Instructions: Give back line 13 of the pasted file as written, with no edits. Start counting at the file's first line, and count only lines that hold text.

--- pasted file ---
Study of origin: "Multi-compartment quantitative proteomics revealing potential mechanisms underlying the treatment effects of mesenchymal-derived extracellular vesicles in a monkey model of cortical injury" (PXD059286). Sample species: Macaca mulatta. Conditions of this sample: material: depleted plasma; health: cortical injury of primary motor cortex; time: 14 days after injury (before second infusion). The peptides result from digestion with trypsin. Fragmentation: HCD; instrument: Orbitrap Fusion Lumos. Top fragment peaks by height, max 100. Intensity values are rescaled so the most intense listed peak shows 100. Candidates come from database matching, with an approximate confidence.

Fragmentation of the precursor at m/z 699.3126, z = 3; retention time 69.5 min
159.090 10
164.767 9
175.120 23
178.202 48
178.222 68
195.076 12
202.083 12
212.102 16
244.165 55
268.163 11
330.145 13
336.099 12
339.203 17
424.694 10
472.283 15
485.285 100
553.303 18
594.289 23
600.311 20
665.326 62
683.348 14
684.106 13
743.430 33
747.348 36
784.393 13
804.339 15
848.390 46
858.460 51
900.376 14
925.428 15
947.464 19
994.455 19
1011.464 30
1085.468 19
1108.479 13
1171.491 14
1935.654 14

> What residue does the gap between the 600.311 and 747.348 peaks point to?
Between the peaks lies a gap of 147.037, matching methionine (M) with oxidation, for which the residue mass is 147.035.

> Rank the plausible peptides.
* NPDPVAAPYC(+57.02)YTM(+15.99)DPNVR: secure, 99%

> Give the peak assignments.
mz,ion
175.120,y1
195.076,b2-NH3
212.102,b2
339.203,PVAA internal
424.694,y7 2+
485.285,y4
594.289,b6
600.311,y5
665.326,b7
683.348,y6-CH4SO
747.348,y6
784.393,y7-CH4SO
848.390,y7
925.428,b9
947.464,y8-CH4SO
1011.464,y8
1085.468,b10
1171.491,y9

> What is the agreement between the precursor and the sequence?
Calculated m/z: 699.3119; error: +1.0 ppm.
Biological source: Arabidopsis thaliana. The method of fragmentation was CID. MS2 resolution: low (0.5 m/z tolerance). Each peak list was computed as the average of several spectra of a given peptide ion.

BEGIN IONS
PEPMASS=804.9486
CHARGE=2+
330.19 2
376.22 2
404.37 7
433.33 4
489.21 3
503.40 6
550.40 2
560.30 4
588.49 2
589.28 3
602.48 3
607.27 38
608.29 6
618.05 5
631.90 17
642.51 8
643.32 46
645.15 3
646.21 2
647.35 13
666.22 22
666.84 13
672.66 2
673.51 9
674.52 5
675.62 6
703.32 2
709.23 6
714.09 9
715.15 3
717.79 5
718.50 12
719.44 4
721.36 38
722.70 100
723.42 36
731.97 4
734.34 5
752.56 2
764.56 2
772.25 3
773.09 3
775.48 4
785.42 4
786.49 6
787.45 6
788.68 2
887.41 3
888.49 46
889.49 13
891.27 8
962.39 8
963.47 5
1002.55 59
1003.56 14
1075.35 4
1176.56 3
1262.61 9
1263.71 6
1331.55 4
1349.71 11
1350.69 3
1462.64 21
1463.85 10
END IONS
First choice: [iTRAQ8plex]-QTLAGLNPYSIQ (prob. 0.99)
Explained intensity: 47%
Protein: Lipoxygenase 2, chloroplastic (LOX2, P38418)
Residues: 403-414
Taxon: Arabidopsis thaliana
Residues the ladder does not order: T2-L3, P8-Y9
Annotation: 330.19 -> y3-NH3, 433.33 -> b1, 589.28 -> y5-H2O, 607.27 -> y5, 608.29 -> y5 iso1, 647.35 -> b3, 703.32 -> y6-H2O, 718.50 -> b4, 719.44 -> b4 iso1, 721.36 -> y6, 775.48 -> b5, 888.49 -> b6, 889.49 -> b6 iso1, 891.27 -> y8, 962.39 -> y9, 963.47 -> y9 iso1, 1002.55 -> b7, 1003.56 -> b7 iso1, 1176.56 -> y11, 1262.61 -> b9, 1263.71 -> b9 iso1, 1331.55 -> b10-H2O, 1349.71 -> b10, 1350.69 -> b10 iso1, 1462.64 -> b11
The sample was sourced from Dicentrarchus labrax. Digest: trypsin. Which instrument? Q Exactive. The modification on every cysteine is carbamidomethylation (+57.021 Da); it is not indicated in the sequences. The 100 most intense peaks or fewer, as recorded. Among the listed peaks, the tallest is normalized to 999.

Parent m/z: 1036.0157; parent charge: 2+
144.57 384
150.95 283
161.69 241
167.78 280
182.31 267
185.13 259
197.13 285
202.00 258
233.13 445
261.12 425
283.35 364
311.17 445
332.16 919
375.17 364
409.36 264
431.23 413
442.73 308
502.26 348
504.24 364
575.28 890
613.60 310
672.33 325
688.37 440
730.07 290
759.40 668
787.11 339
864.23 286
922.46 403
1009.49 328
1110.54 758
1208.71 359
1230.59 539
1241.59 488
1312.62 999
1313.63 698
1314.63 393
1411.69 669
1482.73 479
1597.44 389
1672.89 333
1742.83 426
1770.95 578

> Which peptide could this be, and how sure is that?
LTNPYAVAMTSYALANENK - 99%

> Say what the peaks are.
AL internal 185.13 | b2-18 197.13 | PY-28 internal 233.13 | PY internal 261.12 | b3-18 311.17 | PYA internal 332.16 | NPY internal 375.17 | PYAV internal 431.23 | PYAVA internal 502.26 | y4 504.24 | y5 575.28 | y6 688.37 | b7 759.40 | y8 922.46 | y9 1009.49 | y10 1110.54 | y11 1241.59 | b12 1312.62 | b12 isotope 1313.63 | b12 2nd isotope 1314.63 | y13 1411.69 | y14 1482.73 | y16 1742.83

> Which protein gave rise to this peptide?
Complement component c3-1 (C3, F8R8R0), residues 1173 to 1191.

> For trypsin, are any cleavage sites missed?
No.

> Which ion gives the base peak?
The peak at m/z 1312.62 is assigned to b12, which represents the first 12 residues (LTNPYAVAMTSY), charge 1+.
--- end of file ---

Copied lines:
330.145 13